I've been tearing down LED light bulb to see how they were driven and found out that most of them use this very simple circuit:

enter image description here enter image description here

This is my understanding of the circuit:

  • 220V AC Input (I'm un Europe)
  • 220V DC after the rectifier bridge
  • Each LED drops about 6V of voltage. There are 32 LEDs so 32*6 = 192V
  • The constant current driver regulates the current and drops the remaining 28V
  • (There are actually 2 drivers in parallel but it makes no difference to the concept)

Is that correct? If I want to make a custom circuit where I drive 1 single 36V LED (like a COB), how would I best drop the voltage from 220V to 36V? Using massive resistors?

Thanks everyone!

  • \$\begingroup\$ That, or capacitive dropper on the AC side. How much power are we talking about? If more than a few W, you’ll be looking at an SMPS instead. \$\endgroup\$
    – winny
    Mar 28, 2022 at 21:50
  • 2
    \$\begingroup\$ Note that 220VAC rectifies to AC*\$\sqrt{2}\$ = 311VDC. \$\endgroup\$
    – rdtsc
    Mar 28, 2022 at 22:04
  • 1
    \$\begingroup\$ 9, 12 and 15v LEDs are more common. In this case, probably 9v. You can't use a linear regulator like that on 36v, so you need to use a switching regulator. \$\endgroup\$ Mar 28, 2022 at 22:12
  • \$\begingroup\$ @rdtsc - Only for small currents. For larger currents, you get a more-or-less sawtooth with a peak value somewhere near 311. The amplitude of the sawtooth will depend on the current and the value of the capacitor on the output of the bridge. \$\endgroup\$ Mar 29, 2022 at 0:16
  • \$\begingroup\$ Unless you are ok with your LEDs flickering (and low quality products certainly do flicker), the capacitor needs to be large enough that the linear regulator will never enter drop out. That means a DC output with no more than at most ~20V of ripple, and preferably less since not everyone has exactly 220v line voltage and not all LEDs will have exactly the same forward voltage. \$\endgroup\$ Mar 29, 2022 at 0:33

3 Answers 3


At 36V, a 6W diode array would require that linear regulator to dissipate more than 45W. The maximum you can dissipate in a lightbulb like package is probably less than 10, at least if you want reasonable lifespan. Plus a 6W light bulb that need 51W is just a bad design. That circuit you found only works if you have a voltage drop across your LEDs that sums to close to rectified mains, which in this case is about 310V. If those are 9V LEDs, your 32 diodes sum to 288V, meaning that regulator has to drop just 22V, probably less at higher current. There is no way to adapt that design to a 36V forward voltage.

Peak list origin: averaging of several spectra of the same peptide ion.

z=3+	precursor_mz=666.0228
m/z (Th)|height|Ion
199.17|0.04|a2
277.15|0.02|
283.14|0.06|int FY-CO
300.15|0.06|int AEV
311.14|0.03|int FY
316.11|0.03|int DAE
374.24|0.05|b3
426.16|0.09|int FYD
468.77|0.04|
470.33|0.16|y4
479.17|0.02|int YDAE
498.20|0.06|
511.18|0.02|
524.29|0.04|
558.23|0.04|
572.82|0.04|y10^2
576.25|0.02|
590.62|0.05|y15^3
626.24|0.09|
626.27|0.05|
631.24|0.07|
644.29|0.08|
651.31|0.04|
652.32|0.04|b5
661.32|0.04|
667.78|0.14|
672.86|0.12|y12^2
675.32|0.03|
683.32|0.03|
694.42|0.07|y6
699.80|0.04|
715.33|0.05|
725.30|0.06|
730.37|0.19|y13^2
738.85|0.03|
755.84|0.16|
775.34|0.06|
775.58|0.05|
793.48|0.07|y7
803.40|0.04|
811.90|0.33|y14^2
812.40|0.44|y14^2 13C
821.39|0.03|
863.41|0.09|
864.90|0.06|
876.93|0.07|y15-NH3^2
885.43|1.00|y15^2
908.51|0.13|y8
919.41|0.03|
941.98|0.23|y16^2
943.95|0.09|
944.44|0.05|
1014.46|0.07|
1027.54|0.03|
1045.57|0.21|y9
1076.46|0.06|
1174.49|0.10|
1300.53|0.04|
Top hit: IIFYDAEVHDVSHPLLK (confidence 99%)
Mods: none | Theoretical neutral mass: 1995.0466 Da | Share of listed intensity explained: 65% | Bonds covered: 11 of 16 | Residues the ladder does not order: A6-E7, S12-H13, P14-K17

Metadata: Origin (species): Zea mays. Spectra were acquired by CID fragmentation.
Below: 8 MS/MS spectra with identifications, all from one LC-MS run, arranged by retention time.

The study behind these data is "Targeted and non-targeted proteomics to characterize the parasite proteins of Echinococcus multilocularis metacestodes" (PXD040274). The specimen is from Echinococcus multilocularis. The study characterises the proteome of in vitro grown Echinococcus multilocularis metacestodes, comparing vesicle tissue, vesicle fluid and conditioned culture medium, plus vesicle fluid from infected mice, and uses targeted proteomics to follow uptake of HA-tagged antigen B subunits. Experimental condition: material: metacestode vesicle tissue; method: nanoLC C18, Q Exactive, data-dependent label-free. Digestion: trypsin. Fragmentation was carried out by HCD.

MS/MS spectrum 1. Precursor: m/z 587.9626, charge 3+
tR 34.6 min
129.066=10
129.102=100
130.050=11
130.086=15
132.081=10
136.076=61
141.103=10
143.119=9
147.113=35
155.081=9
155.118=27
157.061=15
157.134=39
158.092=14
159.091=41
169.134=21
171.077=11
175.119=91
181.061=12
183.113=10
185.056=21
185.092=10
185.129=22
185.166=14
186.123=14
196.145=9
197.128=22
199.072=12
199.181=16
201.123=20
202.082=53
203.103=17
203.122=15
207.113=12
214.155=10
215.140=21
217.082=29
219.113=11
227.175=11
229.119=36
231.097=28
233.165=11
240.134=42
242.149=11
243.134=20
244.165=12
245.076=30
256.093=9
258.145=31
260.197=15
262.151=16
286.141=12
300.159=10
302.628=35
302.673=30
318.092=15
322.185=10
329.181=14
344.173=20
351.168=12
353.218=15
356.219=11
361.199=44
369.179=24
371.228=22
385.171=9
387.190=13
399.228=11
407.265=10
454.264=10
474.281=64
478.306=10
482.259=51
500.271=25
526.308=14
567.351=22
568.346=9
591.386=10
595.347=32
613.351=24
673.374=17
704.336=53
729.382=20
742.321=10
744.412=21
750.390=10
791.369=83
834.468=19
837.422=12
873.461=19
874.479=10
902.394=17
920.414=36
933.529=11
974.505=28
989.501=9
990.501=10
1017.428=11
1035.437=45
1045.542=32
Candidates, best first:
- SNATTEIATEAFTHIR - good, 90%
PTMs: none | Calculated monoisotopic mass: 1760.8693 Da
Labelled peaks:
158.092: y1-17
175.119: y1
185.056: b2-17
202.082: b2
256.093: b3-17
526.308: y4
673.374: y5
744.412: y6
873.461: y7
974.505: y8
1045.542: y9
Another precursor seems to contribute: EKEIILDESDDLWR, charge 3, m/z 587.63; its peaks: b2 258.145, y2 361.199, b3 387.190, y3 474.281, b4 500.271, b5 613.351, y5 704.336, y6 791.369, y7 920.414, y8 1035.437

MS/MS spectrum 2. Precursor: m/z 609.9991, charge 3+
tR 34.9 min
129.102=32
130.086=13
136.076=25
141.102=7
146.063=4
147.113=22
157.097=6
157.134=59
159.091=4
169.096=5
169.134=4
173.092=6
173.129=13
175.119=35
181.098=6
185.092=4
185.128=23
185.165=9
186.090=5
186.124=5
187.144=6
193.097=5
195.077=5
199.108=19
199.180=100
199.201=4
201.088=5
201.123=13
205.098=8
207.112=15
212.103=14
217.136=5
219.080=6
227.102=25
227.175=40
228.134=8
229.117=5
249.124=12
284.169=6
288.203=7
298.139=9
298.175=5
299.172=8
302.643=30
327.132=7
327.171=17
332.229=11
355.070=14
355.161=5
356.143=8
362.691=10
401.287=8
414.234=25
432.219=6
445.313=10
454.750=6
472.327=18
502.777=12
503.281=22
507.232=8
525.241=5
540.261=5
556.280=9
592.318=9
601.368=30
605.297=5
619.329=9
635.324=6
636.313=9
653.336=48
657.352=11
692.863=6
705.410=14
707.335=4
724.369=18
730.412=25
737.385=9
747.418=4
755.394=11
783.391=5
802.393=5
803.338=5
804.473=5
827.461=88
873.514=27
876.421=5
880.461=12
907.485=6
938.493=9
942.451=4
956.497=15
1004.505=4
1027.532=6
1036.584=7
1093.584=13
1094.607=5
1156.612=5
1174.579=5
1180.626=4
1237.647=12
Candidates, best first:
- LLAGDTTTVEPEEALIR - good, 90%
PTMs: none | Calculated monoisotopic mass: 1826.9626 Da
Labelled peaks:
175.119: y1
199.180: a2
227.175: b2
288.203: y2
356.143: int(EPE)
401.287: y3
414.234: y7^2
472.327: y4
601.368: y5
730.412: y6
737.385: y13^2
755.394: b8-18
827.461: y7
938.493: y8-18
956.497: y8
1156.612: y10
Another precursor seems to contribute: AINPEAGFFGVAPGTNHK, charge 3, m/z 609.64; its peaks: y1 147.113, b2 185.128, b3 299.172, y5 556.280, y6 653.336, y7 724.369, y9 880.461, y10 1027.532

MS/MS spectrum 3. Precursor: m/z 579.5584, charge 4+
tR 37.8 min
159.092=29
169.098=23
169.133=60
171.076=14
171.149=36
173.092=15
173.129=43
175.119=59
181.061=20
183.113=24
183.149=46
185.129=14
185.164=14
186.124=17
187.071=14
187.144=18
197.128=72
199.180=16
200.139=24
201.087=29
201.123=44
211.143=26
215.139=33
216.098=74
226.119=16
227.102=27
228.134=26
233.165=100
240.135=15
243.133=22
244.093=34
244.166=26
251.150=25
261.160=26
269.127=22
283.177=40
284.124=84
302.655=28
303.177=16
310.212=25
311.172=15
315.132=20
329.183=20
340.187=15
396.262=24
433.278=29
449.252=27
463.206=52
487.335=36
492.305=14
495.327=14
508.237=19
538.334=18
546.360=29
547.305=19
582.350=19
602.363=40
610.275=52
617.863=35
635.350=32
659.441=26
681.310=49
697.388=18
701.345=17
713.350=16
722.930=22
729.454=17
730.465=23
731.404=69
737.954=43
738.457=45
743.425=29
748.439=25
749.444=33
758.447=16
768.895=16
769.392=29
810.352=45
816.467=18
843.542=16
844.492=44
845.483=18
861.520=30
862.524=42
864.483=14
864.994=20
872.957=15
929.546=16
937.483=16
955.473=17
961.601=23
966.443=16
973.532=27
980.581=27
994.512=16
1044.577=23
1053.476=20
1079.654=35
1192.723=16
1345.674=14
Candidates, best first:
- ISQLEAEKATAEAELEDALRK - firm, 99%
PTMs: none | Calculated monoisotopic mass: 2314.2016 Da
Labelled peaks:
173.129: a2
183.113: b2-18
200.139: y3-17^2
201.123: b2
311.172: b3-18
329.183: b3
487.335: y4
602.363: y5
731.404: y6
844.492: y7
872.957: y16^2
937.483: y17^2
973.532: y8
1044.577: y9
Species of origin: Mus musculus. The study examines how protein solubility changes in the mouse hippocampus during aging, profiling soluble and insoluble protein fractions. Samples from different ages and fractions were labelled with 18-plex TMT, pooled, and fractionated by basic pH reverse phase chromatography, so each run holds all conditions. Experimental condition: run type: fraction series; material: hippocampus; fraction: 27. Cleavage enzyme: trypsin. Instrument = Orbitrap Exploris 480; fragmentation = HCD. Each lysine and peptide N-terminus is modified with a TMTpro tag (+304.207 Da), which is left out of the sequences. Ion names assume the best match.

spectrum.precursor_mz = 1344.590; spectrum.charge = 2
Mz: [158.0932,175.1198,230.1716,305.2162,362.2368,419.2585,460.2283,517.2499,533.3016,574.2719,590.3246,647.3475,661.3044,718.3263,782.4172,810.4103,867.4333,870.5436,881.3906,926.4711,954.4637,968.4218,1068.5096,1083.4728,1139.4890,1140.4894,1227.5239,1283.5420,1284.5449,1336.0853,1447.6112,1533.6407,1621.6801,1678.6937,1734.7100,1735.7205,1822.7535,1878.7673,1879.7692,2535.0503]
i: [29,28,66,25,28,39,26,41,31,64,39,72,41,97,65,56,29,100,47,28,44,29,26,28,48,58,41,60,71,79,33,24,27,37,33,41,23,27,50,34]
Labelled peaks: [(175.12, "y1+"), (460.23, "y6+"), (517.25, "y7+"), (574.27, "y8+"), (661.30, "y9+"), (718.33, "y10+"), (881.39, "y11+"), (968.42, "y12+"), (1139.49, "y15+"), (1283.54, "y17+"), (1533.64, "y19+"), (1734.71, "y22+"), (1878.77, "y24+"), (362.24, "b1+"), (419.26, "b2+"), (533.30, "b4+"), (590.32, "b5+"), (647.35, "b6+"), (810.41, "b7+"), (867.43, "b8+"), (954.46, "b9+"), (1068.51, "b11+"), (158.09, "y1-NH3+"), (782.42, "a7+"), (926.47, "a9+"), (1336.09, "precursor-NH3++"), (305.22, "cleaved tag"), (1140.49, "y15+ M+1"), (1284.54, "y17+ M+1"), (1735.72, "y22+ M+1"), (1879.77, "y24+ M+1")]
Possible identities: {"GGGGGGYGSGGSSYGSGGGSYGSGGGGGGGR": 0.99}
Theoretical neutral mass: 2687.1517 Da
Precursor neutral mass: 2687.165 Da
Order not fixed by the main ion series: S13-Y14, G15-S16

If you want to drive a 36V LED (which is probably a questionable idea in a light bulb), you will need to use a different type of power supply. One option is a transformer that steps the voltage down to slightly more than 36V and then adding a rectifier and linear regulator. Another option is a switching regulator in place of a linear regulator.

What are your actual goals here? Do you know how to safely design a power supply that runs off of mains power? That is not necessarily a trivial thing to do, at least if you want your device to be safe.


Is that correct? If I want to make a custom circuit where I drive 1 single 36V LED (like a COB), how would I best drop the voltage from 220V to 36V? Using massive resistors?

There is a better way. Use less resistors (or different resistors) to get about 36V of drop, then if needed change the current limit with Rext

enter image description here Source: SM2082EAS datasheet with mods

  • \$\begingroup\$ I don't follow, the Rext resistor only limits the driving current of the constant current driver, not the voltage, am I correct? @Voltage Spike \$\endgroup\$
    – coriv
    Mar 28, 2022 at 22:18
  • \$\begingroup\$ It's not realistic to do that in a light bulb given the thermal constraints. That linear circuit works because the diodes drop at least 290v. At 36v that circuit will melt at the current required. \$\endgroup\$ Mar 28, 2022 at 22:20
  • \$\begingroup\$ I thought you wanted to go down to 36V for Vcc \$\endgroup\$
    – Voltage Spike
    Mar 28, 2022 at 22:28

The 220 VAC rectified into a capacitor would have peak voltage of 311V.

The average would be determined by the capacitor value and current draw.

You can't assume a 6V drop per LED, unless you measure it.

If you want to drive a single 36V LED, you would use a constant current power supply, not resistors.

  • \$\begingroup\$ Do you have an example of a constant current supply IC that would work in this scenario @Justme ? \$\endgroup\$
    – coriv
    Mar 28, 2022 at 22:17
  • \$\begingroup\$ No, partly because I don't know any, and partly because asking and suggesting products to buy is off topic. But you can just buy ready made modules, instead of building your own from scratch. \$\endgroup\$
    – Justme
    Mar 28, 2022 at 22:21

Your Answer

By clicking “Post Your Answer”, you agree to our terms of service and acknowledge you have read our privacy policy.

Not the answer you're looking for? Browse other questions tagged or ask your own question.